After finishing its football season with just four wins in 12 games, Texas A&M University’s director of athletics naturally is worried about recruiting, but his concerns were focused in an unusual direction in his online column this week – campus conservatives.
Bill Byrne complained the “affirmative-action bake sale” held by the Young Conservatives of Texas A&M on Nov. 19 “plays right into the hands of those who recruit against us, in both athletics and the general student population.”
“I’m disappointed over the national attention that Texas A&M University received recently because of a few individuals and their idea of a protest,” wrote Byrne in his Nov. 26 “Wednesday Weekly” column.
The purpose of the bake sale was to protest race-based admissions policies by charging varying prices for baked goods according to a customer’s race.
“I will not sacrifice my freedom of speech because Mr. Byrne is trying to recruit athletes,” said Young Conservatives communications director Mark McCaig.
“I support Aggie sports as much as anyone, but I also take great pride in my university as a forum to learn and debate ideas,” he continued. “The Young Conservatives will not be the scapegoat for a 4-8 football team.”
Young Conservatives at Texas A&M is linked to The Campus Leadership Program, which works with 217 independent conservative groups across the country.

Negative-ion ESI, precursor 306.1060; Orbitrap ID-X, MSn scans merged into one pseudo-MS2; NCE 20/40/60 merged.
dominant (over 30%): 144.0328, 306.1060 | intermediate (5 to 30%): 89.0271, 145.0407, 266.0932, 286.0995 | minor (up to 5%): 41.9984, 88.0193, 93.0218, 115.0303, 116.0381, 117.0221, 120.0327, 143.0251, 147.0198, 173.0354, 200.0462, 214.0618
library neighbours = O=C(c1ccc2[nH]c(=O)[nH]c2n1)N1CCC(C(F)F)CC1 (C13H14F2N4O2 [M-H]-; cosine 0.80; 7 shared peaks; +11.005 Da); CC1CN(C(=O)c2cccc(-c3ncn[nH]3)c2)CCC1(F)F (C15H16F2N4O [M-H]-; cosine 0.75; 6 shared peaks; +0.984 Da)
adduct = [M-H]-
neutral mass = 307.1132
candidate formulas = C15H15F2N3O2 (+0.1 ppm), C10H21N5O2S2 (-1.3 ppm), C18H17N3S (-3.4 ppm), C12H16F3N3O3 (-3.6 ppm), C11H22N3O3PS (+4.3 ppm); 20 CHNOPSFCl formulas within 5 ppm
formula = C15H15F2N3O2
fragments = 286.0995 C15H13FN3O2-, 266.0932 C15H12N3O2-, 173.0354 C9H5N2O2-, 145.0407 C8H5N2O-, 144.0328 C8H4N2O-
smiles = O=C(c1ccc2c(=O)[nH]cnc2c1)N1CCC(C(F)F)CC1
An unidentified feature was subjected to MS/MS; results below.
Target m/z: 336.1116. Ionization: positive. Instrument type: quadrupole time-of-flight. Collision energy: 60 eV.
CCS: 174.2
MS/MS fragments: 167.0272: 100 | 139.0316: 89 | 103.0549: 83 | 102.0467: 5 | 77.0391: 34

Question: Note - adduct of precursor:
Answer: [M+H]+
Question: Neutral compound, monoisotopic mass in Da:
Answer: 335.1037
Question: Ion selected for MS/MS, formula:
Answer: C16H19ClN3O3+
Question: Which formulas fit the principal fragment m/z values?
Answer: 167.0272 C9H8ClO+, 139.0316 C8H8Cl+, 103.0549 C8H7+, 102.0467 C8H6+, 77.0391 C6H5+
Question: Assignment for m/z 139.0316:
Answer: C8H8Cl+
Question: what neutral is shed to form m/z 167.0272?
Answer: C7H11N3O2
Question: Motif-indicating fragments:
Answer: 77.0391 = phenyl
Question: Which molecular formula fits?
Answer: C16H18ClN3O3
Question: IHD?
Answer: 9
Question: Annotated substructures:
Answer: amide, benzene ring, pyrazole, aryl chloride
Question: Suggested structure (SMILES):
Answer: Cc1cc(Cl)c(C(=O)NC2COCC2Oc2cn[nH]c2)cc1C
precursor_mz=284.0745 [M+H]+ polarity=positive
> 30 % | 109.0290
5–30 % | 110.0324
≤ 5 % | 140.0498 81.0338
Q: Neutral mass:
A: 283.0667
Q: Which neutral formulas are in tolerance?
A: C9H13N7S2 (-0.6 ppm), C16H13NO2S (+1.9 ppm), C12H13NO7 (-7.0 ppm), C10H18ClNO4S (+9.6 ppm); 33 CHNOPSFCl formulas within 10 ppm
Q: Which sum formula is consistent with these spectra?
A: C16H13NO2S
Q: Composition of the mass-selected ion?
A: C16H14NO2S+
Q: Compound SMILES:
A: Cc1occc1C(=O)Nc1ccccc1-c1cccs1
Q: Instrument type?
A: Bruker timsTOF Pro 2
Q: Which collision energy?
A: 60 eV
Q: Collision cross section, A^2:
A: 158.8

“Any student who likes the idea of an affirmative action bake sale can start a conservative group on their campus through CLP,” said CLP National Director Scott Stewart. “I suppose that would help level the playing field for Mr. Byrne’s recruitment efforts.”
WND columnist Walter Williams noted earlier this year a campus conservative group at UCLA offered cookies at different prices depending on the customer’s race and sex. Black, Latino and American Indian females were charged 25 cents for a cookie, while their male counterparts were charged 50 cents. White females were charged a dollar. White males were charged two dollars. Asian males and females also were charged two dollars a cookie.
“Here’s my question,” wrote Williams, a professor at George Mason University in Fairfax, Va., “for those who condemned the event: Why be offended by a money version of racial preferences? After all, it’s identical in principle to admission practices sanctioned by university communities across America.”